College success and graduation is more likely for those students who had dads actively involved in their lives while they were in high school, according to sociologist and National Marriage Project director Brad Wilcox.
"This month, millions of high school seniors across America are making important decisions about which college they will attend for the next four years of their life," Wilcox writes in an essay for The Atlantic. "Based on my professional experience talking to high school students considering attending the University of Virginia, where I teach sociology, many of these seniors seem unaware of how much their chances of collegiate success depend not on their hard work or capabilities, but on whether their parents made certain sacrifices to support them over the years."
While both moms and dads are important to their children's development and success, offering different things, the essay makes a case that dad's contributions should not be overlooked.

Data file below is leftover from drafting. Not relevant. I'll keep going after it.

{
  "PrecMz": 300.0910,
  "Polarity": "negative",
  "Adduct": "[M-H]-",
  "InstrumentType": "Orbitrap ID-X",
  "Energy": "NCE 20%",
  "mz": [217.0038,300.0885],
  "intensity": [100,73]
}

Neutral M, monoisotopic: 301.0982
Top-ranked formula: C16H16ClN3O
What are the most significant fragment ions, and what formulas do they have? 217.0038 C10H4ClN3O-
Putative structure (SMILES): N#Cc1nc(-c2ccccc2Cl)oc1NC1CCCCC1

"I find that young adults who as teens had involved fathers are significantly more likely to graduate from college, and that young adults from more privileged backgrounds are especially likely to have had an involved father in their lives as teens."
Wilcox used data from the National Longitudinal Study of Adolescent Health (Add Health), focusing on what happened to children who were in middle and high school during the 1994-95 school year. He found those whose fathers were involved in their lives in high school were "significantly more likely" to graduate from college.